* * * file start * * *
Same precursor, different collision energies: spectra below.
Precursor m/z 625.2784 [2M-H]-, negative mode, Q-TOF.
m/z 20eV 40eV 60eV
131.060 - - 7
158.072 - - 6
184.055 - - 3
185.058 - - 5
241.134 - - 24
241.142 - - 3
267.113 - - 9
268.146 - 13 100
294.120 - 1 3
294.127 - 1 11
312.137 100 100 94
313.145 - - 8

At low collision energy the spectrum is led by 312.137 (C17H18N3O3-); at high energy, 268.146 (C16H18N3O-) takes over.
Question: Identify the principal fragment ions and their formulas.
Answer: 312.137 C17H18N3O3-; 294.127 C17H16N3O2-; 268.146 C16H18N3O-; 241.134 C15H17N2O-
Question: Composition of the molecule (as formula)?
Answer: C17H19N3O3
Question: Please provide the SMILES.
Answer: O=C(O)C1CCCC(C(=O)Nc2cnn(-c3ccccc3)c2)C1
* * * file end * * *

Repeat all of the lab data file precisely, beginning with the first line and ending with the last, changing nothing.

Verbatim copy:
Same precursor, different collision energies: spectra below.
Precursor m/z 625.2784 [2M-H]-, negative mode, Q-TOF.
m/z 20eV 40eV 60eV
131.060 - - 7
158.072 - - 6
184.055 - - 3
185.058 - - 5
241.134 - - 24
241.142 - - 3
267.113 - - 9
268.146 - 13 100
294.120 - 1 3
294.127 - 1 11
312.137 100 100 94
313.145 - - 8

At low collision energy the spectrum is led by 312.137 (C17H18N3O3-); at high energy, 268.146 (C16H18N3O-) takes over.
Question: Identify the principal fragment ions and their formulas.
Answer: 312.137 C17H18N3O3-; 294.127 C17H16N3O2-; 268.146 C16H18N3O-; 241.134 C15H17N2O-
Question: Composition of the molecule (as formula)?
Answer: C17H19N3O3
Question: Please provide the SMILES.
Answer: O=C(O)C1CCCC(C(=O)Nc2cnn(-c3ccccc3)c2)C1